In early 1992, Brady points out, the state owned nearly everything in Russia. Privatization was as important to economic reform as freeing markets and prices. Yeltsin chose another young leader, Anatoly Chubais, to lead the privatization effort. She says Chubais was determined to create an army of Russian shareholders. But Chubais, too, ran into more powerful resistance than he anticipated.
In order to keep privatization moving at all, Chubais compromised. He agreed to allow factory directors and workers to acquire up to 51 percent of their enterprises, at favorable terms.
Later, Brady recalled, Gaidar was to speak to her of this phase as a serious, but perhaps unavoidable, misstep:
"I asked him to reflect back on what had happened in the economy and how it was that Russia had developed this sort of oligarchical, corrupt system. He said, 'We had two choices -- to try to destroy the elite by force or to compromise. The first strategy risked civil war. That's why we were prepared to compromise. So we allowed the elite to exchange their power for property."
The trouble was, of course, that there was no exchange at all. A small oligarchy of financiers and industrialists acquired much of the wealth of the Russian nation and, rather than exchanging their power, they increased it.
In Kapitalizm, Brady describes the phony loans, the official corruption, shell companies, tunneling, and legal, semi-legal and downright criminal devices that enabled the wealthy, powerful few to siphon off Russia's wealth and, in many cases, to ship it to secret bank accounts out of the country. But even so, the writer remains optimistic about Russia.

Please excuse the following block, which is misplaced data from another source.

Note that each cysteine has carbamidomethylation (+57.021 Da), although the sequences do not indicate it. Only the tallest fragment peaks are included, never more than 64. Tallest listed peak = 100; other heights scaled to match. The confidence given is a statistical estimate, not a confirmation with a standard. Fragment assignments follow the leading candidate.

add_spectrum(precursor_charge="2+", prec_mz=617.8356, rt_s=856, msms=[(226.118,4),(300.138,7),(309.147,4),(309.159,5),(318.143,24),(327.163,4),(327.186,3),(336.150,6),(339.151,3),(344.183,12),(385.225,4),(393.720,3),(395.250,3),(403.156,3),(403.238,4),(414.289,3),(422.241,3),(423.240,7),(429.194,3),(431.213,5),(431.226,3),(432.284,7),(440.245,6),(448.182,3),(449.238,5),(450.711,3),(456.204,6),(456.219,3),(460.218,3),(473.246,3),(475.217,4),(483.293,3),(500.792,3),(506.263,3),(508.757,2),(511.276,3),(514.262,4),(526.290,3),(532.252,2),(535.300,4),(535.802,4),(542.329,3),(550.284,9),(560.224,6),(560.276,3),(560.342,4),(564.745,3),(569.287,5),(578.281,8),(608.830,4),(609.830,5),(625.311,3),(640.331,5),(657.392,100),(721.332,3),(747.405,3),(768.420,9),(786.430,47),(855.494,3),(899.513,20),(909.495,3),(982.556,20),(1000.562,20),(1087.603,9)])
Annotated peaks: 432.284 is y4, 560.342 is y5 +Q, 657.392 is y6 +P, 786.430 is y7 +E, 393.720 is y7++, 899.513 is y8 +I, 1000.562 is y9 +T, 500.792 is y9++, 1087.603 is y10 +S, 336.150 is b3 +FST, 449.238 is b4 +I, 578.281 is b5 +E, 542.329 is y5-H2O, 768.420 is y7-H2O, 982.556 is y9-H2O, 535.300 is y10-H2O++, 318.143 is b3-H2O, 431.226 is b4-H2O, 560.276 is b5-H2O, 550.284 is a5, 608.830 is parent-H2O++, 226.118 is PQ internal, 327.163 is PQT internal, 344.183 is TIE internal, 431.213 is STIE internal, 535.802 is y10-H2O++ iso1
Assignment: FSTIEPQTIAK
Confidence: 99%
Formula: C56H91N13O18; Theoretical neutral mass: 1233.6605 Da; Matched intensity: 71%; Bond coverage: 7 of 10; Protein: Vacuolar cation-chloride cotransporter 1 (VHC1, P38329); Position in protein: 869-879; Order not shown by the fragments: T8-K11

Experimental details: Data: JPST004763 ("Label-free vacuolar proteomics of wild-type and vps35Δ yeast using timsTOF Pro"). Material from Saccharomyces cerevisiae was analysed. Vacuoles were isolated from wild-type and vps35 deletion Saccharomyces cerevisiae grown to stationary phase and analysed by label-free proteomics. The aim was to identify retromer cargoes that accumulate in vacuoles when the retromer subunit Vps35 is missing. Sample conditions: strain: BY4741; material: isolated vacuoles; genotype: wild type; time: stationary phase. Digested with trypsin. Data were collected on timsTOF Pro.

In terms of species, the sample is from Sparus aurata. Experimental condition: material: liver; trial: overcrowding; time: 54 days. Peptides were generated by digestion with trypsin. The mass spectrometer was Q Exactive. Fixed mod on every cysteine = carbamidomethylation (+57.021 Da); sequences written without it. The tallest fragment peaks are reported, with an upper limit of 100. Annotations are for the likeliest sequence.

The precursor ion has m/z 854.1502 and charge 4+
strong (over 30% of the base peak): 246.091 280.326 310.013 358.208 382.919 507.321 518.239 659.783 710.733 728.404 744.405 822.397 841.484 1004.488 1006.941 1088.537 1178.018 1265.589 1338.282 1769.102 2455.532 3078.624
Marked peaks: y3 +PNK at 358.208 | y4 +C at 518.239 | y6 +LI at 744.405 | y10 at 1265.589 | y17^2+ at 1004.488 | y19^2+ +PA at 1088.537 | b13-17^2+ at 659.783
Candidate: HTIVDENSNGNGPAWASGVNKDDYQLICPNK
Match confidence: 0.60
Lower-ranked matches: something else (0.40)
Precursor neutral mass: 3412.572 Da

If she were writing Kapitalizm now, Brady said in the interview, she would investigate more deeply how much the corruption and outright theft -- in contrast to mere misfortune and mistakes -- contributed to the disaster that has struck the country's economy.
Looking ahead, Brady called the coming Duma and presidential elections critical for Russia's future.
"What turn the story takes next will, I think, depend a lot on who wins the presidential elections next year. And to what extent the Duma election in December produces a conclusive result. For example, if [Moscow Mayor Yuri] Luzhkov's backers do very well in December and then Luzhkov wins next June. That means you'll have a Duma and a president that are more or less on the same track."
Brady said the worst case she can imagine would be election results that created a governing coalition of communists and ultranationalists.
A best case, she said, might be the coming to power of a Grigory Yavlinsky, reform-minded economist and head of the Yabloko Party. But even in the barely imaginable event of a Yavlinsky electoral victory, there would be doubt about his ability to summon the force necessary to press his ideas.
A scenario that is both optimistic and likely, she said, is the capturing of the Duma in December by followers of Moscow Mayor Luzhkov, and then a subsequent victory by Luzhkov in the presidential elections in the summer of 2000.
Luzhkov has developed what Brady calls "state capitalism" in Moscow -- a unique, peculiarly Russian economic system. Under Luzhkov's administration, Moscow has prospered like nowhere else in Russia with a largely free, market-driven economy, but one in which the government retains substantial stakes in many of the city's important businesses and industries.
It is conceivable, she said, that Luzhkov would name Yavlinsky as his minister of finance.